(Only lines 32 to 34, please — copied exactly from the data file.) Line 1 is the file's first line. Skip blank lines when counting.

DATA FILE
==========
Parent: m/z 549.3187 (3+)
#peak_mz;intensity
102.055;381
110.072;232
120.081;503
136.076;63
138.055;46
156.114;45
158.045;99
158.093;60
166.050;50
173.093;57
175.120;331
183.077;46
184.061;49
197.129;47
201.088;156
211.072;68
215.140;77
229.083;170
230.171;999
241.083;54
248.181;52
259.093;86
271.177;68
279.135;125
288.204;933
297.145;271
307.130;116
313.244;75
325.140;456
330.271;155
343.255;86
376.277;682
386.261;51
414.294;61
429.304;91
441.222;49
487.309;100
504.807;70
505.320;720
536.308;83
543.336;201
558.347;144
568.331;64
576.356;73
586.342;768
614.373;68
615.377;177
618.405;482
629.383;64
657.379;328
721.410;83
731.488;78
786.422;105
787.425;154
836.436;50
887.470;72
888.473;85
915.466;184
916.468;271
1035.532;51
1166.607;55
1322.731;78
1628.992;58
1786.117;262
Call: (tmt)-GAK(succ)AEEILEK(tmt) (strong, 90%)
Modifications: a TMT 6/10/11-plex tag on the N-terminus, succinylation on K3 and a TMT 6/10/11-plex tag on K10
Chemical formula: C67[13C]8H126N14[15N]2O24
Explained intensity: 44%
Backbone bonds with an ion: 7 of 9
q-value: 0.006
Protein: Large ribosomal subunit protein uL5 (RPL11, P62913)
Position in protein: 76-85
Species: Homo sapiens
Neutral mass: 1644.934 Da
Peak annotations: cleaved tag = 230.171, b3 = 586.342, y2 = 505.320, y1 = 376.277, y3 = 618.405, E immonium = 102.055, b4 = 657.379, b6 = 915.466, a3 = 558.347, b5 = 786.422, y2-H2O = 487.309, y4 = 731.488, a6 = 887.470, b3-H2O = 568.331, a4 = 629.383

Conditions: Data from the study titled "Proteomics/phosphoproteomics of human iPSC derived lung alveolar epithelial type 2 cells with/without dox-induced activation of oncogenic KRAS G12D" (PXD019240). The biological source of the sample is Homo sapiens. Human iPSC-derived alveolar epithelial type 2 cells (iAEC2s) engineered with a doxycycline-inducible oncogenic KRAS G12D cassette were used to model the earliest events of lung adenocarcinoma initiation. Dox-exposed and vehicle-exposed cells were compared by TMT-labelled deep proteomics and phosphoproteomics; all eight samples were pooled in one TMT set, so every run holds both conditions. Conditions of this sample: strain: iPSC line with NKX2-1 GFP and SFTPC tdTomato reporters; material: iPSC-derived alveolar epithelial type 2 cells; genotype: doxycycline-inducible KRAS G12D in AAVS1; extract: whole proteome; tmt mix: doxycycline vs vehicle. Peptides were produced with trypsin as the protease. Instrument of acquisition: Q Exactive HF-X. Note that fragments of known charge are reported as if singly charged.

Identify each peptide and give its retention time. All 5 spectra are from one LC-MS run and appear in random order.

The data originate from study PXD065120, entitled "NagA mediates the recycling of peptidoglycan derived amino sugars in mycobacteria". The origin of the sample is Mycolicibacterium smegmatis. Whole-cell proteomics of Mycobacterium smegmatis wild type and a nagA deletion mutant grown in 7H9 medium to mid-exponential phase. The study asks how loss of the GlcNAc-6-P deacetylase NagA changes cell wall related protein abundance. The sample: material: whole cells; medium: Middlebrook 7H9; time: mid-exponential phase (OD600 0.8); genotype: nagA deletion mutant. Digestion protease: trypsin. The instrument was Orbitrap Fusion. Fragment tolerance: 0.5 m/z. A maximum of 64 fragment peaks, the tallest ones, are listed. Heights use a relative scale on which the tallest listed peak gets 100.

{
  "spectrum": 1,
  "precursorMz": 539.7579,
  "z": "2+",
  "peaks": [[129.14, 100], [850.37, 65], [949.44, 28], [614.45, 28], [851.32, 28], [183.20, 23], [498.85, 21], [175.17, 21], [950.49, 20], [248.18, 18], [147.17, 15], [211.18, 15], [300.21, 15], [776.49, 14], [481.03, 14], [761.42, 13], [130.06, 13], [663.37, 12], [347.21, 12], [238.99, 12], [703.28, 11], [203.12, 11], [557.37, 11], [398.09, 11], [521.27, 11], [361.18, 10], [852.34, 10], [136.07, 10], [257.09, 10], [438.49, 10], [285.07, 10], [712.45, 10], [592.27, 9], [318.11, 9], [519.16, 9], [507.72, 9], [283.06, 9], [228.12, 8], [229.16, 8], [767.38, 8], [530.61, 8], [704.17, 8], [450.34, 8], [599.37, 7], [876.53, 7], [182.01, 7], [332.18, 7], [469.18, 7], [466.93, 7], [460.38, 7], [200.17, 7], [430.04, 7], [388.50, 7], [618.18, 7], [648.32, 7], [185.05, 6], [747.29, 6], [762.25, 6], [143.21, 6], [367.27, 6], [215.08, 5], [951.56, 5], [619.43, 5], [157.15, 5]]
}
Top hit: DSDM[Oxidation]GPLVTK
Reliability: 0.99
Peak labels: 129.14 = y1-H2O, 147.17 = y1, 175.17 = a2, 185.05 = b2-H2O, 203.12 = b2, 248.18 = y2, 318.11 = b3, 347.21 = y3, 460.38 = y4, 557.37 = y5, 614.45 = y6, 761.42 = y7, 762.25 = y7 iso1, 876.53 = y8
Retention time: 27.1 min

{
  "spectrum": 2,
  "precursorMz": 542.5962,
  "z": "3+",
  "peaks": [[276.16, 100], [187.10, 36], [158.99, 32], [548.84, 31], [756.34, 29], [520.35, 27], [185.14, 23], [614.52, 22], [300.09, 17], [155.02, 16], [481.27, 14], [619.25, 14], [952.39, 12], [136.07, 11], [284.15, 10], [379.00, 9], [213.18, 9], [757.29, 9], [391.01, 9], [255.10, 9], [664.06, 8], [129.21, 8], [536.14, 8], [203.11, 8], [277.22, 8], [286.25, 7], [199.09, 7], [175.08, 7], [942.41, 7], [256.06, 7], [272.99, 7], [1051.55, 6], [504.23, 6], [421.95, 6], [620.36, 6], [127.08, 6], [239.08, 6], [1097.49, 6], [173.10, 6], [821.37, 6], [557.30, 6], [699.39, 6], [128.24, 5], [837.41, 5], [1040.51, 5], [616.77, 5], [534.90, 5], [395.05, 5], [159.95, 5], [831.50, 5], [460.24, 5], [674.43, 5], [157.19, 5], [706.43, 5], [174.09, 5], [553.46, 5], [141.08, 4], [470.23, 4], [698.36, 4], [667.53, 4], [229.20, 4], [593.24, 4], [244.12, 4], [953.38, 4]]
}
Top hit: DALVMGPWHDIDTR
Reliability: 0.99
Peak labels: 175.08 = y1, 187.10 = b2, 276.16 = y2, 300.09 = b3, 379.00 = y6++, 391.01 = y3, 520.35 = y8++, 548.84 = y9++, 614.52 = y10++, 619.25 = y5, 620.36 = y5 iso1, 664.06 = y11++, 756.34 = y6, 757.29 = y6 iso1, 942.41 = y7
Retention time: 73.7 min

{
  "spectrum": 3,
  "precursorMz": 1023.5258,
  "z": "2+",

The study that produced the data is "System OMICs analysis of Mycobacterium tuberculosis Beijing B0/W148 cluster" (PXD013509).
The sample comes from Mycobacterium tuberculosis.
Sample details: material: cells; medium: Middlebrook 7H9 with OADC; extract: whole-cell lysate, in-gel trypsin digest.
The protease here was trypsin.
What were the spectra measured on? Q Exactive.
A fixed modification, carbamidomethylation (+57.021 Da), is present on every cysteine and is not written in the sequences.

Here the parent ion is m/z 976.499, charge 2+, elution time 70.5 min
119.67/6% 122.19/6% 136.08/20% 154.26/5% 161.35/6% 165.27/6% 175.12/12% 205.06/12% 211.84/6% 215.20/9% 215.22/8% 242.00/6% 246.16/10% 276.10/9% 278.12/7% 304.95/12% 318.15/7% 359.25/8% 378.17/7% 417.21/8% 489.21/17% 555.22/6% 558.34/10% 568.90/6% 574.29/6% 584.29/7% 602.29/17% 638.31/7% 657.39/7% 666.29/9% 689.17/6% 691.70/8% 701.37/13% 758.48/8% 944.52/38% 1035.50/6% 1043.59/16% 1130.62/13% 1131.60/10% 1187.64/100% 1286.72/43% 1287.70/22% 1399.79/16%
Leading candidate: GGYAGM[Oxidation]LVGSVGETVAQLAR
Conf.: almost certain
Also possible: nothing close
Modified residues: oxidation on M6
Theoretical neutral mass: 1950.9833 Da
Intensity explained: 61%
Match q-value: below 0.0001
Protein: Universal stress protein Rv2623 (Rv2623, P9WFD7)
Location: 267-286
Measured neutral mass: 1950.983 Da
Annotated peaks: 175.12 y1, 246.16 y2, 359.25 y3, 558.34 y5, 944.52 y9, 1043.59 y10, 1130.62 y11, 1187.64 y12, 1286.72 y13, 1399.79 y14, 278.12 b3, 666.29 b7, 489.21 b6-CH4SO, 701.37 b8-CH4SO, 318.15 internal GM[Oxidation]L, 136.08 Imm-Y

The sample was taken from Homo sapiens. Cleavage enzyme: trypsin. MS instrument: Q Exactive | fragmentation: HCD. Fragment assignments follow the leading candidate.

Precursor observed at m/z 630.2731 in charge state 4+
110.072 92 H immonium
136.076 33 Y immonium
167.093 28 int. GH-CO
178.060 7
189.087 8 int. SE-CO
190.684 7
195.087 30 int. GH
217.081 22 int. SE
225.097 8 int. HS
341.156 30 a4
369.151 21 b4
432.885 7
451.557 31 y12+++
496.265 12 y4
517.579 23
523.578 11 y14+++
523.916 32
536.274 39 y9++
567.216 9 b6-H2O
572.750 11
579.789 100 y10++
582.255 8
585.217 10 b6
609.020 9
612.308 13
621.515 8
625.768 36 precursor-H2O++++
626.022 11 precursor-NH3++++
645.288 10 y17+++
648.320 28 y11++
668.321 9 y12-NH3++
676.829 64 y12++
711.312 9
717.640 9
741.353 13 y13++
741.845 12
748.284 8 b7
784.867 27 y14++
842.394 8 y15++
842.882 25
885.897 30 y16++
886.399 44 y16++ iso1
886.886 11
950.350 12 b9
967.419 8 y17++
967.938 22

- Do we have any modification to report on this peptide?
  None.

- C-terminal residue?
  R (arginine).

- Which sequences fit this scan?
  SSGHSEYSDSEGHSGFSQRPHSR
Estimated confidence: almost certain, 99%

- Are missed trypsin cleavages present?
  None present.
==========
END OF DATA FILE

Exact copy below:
330.271;155
343.255;86
376.277;682